• The subscribers should comply with the Know Your Customer (KYC) norms as detailed in the subscriber registration form.
      • Un-discharged insolvent and individuals of unsound mind cannot join NPS.


  • Election Commission proposals to deal with the problem of bribing voters:
    • To amend Representation of People Act (RPA) to disqualify legislators charge-sheeted for bribing voters. This recommendation has been drawn from a law commission proposal in 2014.
    • ECI has also sought to make bribery a cognisable offence under CrPC, which would allow the police authority to arrest an accused without a warrant.


  • Government to auction mines for coal to gas projects in FY 18.
    • Domestic coal gas can help lower the country’s import bill by $10 billion in 5 years and cut carbon emissions.
    • The process of identification of blocks is underway.
    • Coal Gas:
      • a mixture of gases (chiefly hydrogen, methane, and carbon monoxide) obtained by the destructive distillation of coal and formerly used for lighting and heating.
      • The production process is distinct, both physically and chemically, from that used to create a range of gaseous fuels known variously as manufactured gas, syngas, Dowson gas, and producer gas. These gases are made by partial combustion of a wide variety of feed stocks in some mixture of air, oxygen, or steam, to reduce the latter to hydrogen and carbon dioxide although some destructive distillation may also occur.
  • Energy Consumption in India:
    • World third biggest oil consumer.
    • Expected to grow as it targets growth rate of around 8-9%.
    • To cut carbon footprint, India want to increase the share of natural gas from 6.5% now to 15% in 3-4 years.
    • India is planning LNG bunker ports and plans to develop its electric vehicle fleet.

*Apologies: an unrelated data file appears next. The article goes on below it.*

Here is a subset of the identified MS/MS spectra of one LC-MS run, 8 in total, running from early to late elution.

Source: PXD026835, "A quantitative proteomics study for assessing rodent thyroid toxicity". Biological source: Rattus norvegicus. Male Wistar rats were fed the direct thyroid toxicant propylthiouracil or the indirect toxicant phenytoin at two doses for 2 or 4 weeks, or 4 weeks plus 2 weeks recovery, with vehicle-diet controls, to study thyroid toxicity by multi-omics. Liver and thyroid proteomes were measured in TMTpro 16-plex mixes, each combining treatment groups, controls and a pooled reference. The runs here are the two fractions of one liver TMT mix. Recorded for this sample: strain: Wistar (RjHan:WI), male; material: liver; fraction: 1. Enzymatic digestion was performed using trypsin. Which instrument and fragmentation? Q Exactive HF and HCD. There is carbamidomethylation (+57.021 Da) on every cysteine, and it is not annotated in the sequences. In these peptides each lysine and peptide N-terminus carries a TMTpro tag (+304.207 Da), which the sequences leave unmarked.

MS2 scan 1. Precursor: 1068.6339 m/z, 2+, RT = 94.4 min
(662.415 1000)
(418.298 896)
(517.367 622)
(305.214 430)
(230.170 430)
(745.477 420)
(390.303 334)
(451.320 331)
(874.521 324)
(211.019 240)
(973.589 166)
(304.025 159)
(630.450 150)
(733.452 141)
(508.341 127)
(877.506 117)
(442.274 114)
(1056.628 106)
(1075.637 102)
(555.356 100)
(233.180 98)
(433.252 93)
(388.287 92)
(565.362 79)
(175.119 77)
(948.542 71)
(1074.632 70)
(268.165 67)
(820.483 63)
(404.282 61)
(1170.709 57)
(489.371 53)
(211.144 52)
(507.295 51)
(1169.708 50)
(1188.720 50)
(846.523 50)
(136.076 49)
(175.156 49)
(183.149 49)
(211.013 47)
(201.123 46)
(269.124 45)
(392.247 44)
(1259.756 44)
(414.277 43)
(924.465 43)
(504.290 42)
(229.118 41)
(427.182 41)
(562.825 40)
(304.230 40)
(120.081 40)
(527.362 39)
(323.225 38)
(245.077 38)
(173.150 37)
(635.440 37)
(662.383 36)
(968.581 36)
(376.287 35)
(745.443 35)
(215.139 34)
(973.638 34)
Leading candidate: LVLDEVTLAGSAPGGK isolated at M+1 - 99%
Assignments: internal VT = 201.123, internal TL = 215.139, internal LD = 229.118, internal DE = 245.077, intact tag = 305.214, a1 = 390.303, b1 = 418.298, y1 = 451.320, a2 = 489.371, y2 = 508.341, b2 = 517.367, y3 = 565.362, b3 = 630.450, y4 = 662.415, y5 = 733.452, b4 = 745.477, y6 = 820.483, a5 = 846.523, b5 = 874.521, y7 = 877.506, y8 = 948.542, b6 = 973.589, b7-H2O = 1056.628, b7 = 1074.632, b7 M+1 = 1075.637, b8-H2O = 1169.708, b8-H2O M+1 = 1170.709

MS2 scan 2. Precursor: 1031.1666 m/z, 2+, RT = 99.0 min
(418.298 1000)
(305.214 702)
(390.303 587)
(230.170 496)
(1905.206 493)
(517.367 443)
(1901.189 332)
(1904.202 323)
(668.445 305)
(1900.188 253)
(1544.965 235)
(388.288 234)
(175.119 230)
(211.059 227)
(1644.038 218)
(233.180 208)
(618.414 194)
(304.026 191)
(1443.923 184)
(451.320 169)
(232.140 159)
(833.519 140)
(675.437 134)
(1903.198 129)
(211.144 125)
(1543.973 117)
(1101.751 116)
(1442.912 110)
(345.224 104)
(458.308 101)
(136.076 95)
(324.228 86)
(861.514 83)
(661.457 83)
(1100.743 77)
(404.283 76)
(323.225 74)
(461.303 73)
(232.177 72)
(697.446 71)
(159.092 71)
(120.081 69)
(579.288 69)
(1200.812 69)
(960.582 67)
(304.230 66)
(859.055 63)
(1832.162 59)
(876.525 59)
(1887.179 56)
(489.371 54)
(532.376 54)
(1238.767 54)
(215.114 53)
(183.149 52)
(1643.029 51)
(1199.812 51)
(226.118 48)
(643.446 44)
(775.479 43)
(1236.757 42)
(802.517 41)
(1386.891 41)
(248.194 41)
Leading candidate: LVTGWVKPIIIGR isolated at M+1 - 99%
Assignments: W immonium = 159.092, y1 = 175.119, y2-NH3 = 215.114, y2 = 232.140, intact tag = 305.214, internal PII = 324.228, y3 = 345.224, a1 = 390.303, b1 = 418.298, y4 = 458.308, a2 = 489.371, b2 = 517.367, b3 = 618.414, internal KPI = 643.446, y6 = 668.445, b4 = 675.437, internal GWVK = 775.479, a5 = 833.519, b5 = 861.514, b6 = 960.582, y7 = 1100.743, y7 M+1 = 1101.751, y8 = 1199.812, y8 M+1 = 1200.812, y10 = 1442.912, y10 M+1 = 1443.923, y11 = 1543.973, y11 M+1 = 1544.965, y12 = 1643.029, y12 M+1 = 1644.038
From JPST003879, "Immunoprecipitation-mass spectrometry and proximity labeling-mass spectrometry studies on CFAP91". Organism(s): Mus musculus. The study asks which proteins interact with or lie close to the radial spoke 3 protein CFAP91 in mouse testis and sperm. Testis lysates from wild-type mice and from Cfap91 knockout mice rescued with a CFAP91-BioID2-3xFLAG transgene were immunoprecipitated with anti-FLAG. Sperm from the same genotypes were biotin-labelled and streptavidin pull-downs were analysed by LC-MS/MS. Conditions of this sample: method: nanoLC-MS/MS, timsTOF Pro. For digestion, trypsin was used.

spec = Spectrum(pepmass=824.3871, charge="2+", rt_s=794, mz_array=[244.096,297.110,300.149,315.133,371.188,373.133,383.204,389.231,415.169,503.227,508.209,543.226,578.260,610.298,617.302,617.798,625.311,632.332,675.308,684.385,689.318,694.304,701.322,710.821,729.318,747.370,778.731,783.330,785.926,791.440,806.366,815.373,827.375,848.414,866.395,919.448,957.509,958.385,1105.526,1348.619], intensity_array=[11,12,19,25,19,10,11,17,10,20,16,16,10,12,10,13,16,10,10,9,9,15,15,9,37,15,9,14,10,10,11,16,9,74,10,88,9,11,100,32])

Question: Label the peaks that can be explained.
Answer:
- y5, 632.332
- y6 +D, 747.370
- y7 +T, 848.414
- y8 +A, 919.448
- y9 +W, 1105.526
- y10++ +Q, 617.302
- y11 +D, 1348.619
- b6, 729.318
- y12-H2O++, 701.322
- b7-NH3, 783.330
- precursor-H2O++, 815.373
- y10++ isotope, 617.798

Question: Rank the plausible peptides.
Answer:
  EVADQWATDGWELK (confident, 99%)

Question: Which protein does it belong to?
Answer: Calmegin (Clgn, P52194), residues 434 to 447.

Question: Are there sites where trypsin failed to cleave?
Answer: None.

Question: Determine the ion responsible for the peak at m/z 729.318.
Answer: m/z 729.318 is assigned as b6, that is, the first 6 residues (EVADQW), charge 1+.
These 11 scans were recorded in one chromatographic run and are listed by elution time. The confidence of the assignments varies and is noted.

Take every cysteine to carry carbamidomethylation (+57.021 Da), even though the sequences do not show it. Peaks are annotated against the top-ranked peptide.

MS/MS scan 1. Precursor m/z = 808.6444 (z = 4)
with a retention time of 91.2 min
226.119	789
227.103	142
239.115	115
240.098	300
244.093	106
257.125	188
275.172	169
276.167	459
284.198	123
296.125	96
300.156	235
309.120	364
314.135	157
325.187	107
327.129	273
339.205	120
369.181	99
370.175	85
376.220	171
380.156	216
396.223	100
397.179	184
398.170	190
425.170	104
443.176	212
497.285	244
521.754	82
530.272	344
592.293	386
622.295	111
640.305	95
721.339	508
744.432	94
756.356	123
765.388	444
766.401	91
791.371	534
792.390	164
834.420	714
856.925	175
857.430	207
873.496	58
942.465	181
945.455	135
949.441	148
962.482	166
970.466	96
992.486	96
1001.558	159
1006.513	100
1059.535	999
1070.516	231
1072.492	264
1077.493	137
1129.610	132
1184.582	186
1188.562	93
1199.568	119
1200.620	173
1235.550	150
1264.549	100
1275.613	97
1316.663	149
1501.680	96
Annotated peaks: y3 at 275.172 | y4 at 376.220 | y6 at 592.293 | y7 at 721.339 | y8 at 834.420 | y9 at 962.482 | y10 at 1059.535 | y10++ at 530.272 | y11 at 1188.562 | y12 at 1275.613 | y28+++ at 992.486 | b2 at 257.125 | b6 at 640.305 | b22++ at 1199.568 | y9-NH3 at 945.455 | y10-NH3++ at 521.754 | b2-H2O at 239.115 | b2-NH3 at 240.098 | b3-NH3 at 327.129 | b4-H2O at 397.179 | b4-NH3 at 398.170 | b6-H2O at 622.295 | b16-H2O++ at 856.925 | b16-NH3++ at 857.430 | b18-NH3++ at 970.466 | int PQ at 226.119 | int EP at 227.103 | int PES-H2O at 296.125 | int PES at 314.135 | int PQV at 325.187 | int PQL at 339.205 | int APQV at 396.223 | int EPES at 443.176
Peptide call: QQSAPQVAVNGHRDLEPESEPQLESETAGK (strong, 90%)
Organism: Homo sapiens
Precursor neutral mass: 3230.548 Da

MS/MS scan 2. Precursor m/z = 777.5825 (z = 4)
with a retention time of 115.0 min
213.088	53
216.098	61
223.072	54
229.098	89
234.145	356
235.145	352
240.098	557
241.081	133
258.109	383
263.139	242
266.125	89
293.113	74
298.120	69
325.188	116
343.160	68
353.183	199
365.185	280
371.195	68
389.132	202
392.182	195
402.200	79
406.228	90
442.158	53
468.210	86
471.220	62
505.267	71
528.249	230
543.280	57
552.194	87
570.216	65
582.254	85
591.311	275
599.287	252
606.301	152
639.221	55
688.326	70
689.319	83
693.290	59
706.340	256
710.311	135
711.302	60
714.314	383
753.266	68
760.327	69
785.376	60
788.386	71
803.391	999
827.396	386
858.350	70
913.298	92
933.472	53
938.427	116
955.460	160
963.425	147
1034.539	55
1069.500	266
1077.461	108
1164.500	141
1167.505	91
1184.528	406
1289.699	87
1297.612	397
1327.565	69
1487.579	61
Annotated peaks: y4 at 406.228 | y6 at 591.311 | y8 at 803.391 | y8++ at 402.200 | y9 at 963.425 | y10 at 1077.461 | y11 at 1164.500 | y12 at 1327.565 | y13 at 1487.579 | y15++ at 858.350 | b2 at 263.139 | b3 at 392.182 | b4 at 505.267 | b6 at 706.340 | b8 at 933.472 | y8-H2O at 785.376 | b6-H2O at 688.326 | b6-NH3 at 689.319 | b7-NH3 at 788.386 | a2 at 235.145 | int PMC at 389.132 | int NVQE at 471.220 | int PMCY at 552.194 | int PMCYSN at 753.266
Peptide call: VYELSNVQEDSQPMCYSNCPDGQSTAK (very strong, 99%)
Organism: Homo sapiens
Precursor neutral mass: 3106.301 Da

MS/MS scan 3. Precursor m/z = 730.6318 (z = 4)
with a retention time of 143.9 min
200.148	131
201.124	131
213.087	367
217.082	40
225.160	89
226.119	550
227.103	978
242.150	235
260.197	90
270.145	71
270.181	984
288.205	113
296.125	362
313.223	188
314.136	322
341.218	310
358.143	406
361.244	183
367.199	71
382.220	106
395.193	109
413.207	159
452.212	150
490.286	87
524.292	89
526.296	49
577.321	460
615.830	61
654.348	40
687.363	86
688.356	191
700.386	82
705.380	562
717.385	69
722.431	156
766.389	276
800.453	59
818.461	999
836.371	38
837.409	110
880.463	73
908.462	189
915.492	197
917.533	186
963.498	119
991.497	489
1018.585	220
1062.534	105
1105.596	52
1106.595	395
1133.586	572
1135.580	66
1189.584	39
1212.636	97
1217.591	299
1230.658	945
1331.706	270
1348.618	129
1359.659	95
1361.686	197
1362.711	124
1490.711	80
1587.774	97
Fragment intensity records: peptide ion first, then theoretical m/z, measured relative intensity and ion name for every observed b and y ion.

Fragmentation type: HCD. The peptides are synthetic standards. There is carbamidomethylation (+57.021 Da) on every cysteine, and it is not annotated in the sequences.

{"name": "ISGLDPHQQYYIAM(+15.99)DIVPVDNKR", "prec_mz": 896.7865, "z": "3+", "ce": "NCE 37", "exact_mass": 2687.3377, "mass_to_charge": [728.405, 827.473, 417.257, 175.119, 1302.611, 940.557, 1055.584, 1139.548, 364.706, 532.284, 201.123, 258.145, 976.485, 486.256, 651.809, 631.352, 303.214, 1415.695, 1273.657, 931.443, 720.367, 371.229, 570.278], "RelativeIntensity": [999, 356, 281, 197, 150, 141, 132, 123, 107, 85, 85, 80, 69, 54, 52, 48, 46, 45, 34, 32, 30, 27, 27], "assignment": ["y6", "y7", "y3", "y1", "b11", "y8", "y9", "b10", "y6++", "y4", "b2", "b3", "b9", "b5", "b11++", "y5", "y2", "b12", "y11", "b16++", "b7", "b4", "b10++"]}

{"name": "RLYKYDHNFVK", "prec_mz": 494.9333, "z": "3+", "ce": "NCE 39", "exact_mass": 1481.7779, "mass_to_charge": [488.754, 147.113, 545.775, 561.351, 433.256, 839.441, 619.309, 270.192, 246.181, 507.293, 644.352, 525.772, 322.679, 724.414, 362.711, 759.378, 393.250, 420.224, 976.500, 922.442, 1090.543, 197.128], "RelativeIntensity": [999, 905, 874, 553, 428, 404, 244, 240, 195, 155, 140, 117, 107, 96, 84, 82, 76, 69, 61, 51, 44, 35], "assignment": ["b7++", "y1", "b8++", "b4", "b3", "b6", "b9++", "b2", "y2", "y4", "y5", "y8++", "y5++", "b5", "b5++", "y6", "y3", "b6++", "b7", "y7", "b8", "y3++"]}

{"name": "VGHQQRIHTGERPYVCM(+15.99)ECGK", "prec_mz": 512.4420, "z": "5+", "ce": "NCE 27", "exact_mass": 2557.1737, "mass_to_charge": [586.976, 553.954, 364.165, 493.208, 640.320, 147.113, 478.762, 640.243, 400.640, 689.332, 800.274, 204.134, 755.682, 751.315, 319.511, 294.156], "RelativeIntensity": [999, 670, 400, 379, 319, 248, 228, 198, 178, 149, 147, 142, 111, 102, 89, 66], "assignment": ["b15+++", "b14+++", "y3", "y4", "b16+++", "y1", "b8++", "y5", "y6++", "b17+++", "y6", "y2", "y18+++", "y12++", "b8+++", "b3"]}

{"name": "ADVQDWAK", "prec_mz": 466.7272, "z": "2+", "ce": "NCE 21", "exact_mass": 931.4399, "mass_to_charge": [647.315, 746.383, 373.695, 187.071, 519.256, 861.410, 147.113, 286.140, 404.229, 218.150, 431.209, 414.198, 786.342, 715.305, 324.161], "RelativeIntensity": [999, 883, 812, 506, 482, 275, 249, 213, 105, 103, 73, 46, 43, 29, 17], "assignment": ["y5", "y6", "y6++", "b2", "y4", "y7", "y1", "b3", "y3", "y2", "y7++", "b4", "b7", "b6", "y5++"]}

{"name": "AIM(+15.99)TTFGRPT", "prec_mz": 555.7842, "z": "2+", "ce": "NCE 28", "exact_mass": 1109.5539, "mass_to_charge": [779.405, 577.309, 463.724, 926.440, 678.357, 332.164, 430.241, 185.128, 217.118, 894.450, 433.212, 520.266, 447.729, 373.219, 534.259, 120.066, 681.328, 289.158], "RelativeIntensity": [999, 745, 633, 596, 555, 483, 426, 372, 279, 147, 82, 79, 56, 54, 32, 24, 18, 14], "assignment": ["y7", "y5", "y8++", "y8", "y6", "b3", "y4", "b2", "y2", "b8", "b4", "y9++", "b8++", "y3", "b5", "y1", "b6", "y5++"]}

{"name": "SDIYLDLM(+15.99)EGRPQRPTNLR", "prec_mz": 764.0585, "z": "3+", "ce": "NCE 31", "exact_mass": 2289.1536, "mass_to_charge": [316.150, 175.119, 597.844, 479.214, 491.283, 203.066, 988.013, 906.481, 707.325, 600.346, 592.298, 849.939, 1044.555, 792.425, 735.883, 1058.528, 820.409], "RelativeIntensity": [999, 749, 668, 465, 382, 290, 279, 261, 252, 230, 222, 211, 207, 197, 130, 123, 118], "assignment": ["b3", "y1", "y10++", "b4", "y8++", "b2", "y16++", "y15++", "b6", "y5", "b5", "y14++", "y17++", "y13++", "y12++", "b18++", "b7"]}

• IDEAS scheme:
    • Centre is set to launch this scheme
    • for student from higher educational institution
    • to volunteer to offer innovative original and practical solutions to problems facing the country
    • offer a prize of Rs 1 crore to the best solution in each field.
    • MHRD has identified a handful of areas like:
      • Affordable healthcare, Computer science and ICT, energy, affordable housing, healthcare, agriculture, education etc.


  • Red Corridor:
    • The Red Corridor is a region in the east of India that experiences considerable Naxalite–Maoist insurgency. The Naxalite group mainly consists of the armed cadres of the Communist Party of India (Maoist).
    • These are also areas that suffer from the greatest illiteracy, poverty and overpopulation in modern India,
    • It spans parts of Andhra Pradesh, Bihar, Chhattisgarh, Jharkhand, Madhya Pradesh, Maharashtra, Odisha, Telangana, Uttar Pradesh and West Bengal states.
    • All forms of Naxalite organisations have been declared as terrorist organizations under the Unlawful Activities (Prevention) Act of India (1967).
    • According to the Government of India, as of July 2011, 83 districts across 10 states are affected by left-wing extremism down from 180 districts in 2009.

 Newspulse – Weekly News Digest (Part -2) (23/04 – 30/04)

  • China’s 2nd aircraft carrier:
    • Called Type 001-A, is a medium sized vessel.
    • Expected to enter into service in 2020.
    • Will have displacement of 50,000 tonnes.
    • This will be smaller than US air craft carriers which are of the size of 70,000 tonnes.
    • China’s third aircraft carrier are expected to be of similar size to that of USA’s.
    • China’s 1st aircraft carrier:
      • Purchased from Ukraine.
      • Named Liaoning.
      • Commissioned in 2012
  • World Economic Outlook (April 2017):
    • By IMF
    • Growth forecast:
      • World growth to increase from 3.1% (2016) to 3.5% (2017)
      • Advanced countries growth to increase from 1.7% (2016) to 2% (2017)
      • Emerging markets growth to increase from 4.1% (2016) to 4.5% (2017)
      • China’s growth to decrease from 6.7% (2016) to 6.6% (2017) to 6.2% (2018)
      • India’s growth to increase from 6.8% (2016) to 7.2% (2017) to 7.7% (2018)
    • Downside risk to the growth forecast:
      • Excessive debt problem of China, India and some European countries
      • Threat of protectionism and anti-global sentiments in USA and Europe.
      • Rising geopolitical tensions:
        • Rising US-Russia tension
        • Tension over North Korea issue.
        • US- China at Loggerheads over maritime rights in the South China Sea.